Raleigh’s City Council elections are not high-profile races, but they’ve attracted high-quality candidates. It’s a sign that the Capital City is not only growing, but growing up. The stakes are getting higher, council seats more coveted and city politics more sophisticated.
That evolution is apparent in the races for the city council’s five district seats. Candidates will win and lose, but Raleigh gains from an election that draws such an impressive field.
In that respect, District A is Exhibit A. The North Raleigh seat opened after incumbent councilman Wayne Maiorano decided not to seek a second, two-year term. The open seat has attracted outstanding candidates.
The field is led by Dickie Thompson, 61, a Raleigh native and builder who heads the Raleigh-Durham Airport Authority and was formerly a chairman of the Raleigh Planning Commission. First to enter the race was J.B. Buxton, 45, an education adviser to Gov. Mike Easley who also served as deputy state superintendent of Public Instruction. The third candidate is Eddie Woodhouse, 56, also a Raleigh native.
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Thompson and Buxton have the strongest resumes, and each would be an asset to the council. But Thompson’s experience and perspective make him the best candidate to fill the vacant seat.
Buxton is an impressive candidate, but his experience in state government and education makes him a better fit for state office. Woodhouse would bring a close knowledge of Raleigh and an interest in managing the city’s debt.
In northeastern Raleigh’s District B, incumbent John Odom, 68, has earned a return to the council for a ninth term. Often seen as the council’s resident Republican and fiscal conservative, Odom is more subtle politically, open to compromise and committed to listening to all sides in his district. He is a valuable practical voice on the council, but also willing to invest to move the city forward.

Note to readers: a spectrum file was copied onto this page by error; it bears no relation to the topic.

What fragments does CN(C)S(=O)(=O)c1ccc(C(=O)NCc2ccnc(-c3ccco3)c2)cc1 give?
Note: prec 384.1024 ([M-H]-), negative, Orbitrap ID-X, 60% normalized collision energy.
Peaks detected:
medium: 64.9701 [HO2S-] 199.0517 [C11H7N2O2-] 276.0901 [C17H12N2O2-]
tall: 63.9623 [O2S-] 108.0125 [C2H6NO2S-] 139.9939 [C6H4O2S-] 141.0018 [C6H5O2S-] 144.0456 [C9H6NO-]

Odom is being challenged by David Cox, 57, a computer scientist who got involved in city affairs by leading a neighborhood resistance to a supermarket. Cox is thoughtful and well-informed about city planning, but in this race he faces an incumbent with a history of strong service to his district and the city.
Southeast Raleigh’s District C features a generational contest between incumbent Eugene Weeks, 75, and challenger Corey Branch, 37. The district could use a change and new perspective, and Weeks is near the end of his career, but Branch has not made an effective case for why he should be the new face of leadership in Southeast Raleigh. Changing the guard requires more than a rationale of “it’s time.” Weeks has provided knowledgeable and responsive representation and deserves to hold his seat.
District D covering southwest Raleigh offers the council’s most intriguing and telling race. Kay Crowder was appointed to replace her husband, Thomas Crowder, a tireless advocate for his district who resigned after being diagnosed with cancer. He died last October.
Crowder, 59, was her late husband’s political partner and shares his commitment to serving District D while charting a manageable but imaginative course for a growing Raleigh. During her tenure, she has shown a willingness to learn and the energy to lead. She deserves election in her own right.
Crowder is being challenged by Ashton Mae Smith, 28, a community relations manager for downtown Raleigh’s new major business, the computer software company Citrix. A Raleigh native, Smith is also part of the emerging, younger Raleigh. She is a promising candidate with energy and vision, but in need of experience.
In District E covering a long stretch of northwestern Raleigh from Five Points to Brier Creek, incumbent Bonner Gaylord, 37, a likely candidate for mayor in 2017, deserves re-election. He brings a younger perspective to the council and, as manager of the North Hills development, works at the front line of Raleigh’s fast growth.
Gaylord has drawn an interesting challenger in Edie Jeffreys, 54, a Raleigh native who emerged from local efforts to protect neighborhoods from excessive infill and development incompatible with surrounding homes. Jeffreys, a SAS employee, has deep roots in the city and is trained in logistics, which she teaches at Wake Tech. She could bring a valuable mix of historic perspective and technological savvy to the council, but she got a late start in this race.
Also running in District E is DeAntony Collins, a 31-year-old manager of an early education center. Collins, an Atlanta native, came to Raleigh in 2003 to attend Shaw University and decided to stay. Collins says he would improve the district’s constituents services and the city’s overall communications.